In this short Psalm the question is asked in so many words, “How can we experience depth of intimacy with God?” In one sense, no one is worthy or holy enough to come close to God, but through Christ we can! Once we are adopted into the family of God the way we live will determine our relationship with God. If we cultivate bad character our prayers will be hindered. If, however, we practice virtues like humility and meekness, honesty and mercy, we will find ourselves enjoying close fellowship with God. The end of this message contains a strong warning to Christians who disregard the clear commands of God.
There are many places around the world that we might describe as lovely but there is none more lovely than the dwelling place of God. The psalmist tells of the glory of the presence of God. It’s so incomparable that he says he’d rather spend one single day in the house of God than one thousand days elsewhere! This message is a reminder of the great worth of being near to God and all that flows out of it. Scott also discusses the common experience of feeling distant from God in the valley and yearning for the embrace and whisper of God that brings inner strength and joy. This message is especially relevant to those who find themselves in a dry and weary place. God will bring forth springs of living water in our desert in due season!
It seems to be the human condition to struggle with anxiety, fear, panic and worry. These things rob us of the joy and peace the soul craves. Psalm 139 contains truth that can serve as a wonderful remedy for excessive anxiety. David, who wrote the Psalm, tells of God’s intimate knowledge of us, God’s presence with us at all times and God’s care. The reason God puts so much attention on us is because we are designed and crafted by God Himself. We are His living, breathing, animated works of art, His treasured possession. When we begin to understand these great truths, we find rest. Why worry when we are in the everlasting arms of God?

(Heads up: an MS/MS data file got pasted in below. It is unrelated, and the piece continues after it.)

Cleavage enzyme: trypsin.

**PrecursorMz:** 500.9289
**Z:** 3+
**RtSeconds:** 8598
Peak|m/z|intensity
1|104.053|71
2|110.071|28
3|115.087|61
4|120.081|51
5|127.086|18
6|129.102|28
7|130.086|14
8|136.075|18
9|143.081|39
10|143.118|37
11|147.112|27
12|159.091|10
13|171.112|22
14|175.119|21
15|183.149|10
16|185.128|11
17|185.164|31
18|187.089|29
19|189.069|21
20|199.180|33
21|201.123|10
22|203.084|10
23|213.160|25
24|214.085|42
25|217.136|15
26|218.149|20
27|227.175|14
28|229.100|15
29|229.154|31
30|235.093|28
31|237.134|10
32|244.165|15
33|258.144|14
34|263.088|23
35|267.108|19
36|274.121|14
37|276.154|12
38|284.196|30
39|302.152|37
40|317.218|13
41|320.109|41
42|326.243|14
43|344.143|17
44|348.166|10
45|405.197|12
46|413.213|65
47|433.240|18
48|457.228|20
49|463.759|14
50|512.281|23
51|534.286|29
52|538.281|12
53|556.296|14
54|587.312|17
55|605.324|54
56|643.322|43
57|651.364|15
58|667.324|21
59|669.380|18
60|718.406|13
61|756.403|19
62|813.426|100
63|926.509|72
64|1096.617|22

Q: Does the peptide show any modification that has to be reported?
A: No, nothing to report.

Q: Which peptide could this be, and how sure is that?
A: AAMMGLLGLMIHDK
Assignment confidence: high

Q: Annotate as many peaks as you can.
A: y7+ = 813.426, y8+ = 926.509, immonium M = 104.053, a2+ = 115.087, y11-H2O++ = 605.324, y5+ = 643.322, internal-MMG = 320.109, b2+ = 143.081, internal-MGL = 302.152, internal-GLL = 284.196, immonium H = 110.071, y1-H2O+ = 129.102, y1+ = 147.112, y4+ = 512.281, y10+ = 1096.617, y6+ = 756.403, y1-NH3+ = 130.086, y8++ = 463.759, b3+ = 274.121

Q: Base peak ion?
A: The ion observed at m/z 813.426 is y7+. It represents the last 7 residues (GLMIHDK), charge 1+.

This Palm Sunday message sets the table for Good Friday and Easter Sunday. In this message, from Matthew 21 and Psalm 118, we explore how Christ's triumphal entry into Jerusalem leads up to our future triumphal entry into the New Jerusalem. We look at how Jesus overcame sin and death, and now by His Spirit enables us to see how God works all things, especially hard things, for our good as Jesus prepares us for that Day of our glorious entrance. Jesus conquered sin and death for the whole world, and now we follow Him in this world as overcomers to the glory of God.
Guest preacher Nick Fatato teaches on Psalm 1. This psalm includes a warning against aligning our lives with destructive tendencies and an encouragement to intentionally root our lives in the Word and the power of God. We can choose to live by default or by design.